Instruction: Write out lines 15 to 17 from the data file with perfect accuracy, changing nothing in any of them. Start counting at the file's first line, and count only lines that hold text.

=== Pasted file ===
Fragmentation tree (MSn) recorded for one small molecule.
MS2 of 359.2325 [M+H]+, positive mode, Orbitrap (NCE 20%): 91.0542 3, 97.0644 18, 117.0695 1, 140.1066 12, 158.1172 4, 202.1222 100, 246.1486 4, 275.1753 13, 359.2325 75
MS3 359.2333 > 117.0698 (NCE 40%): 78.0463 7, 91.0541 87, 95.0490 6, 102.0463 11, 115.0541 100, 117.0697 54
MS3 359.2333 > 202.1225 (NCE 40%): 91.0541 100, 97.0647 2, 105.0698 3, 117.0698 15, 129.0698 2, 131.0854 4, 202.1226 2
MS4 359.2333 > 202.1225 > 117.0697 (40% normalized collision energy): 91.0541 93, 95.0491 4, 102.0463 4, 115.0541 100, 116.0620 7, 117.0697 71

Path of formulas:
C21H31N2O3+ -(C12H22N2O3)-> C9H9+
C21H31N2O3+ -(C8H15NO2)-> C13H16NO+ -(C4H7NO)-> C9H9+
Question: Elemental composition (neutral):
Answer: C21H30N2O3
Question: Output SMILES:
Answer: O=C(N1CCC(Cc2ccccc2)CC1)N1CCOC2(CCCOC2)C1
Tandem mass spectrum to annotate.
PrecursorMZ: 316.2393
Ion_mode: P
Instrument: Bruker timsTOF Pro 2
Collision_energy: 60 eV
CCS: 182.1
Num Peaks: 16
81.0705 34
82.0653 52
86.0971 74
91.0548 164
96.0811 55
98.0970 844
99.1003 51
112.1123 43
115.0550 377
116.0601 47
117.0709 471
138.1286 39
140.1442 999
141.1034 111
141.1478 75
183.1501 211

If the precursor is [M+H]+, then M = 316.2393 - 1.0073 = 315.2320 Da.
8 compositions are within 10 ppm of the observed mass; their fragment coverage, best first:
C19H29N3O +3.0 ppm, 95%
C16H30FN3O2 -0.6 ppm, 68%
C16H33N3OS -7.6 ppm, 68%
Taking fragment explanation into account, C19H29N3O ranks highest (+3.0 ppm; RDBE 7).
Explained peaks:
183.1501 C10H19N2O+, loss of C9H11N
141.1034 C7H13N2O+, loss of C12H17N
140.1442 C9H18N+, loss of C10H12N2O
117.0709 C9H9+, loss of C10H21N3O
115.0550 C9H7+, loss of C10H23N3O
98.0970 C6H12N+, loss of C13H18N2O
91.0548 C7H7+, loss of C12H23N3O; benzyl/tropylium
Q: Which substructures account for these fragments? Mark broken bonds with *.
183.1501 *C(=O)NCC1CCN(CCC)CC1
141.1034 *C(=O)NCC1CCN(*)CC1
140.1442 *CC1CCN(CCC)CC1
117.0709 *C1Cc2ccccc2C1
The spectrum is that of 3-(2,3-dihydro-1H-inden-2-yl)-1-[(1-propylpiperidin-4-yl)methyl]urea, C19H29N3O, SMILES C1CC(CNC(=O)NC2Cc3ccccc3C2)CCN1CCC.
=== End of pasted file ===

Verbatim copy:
Ion_mode: P
Instrument: Bruker timsTOF Pro 2
Collision_energy: 60 eV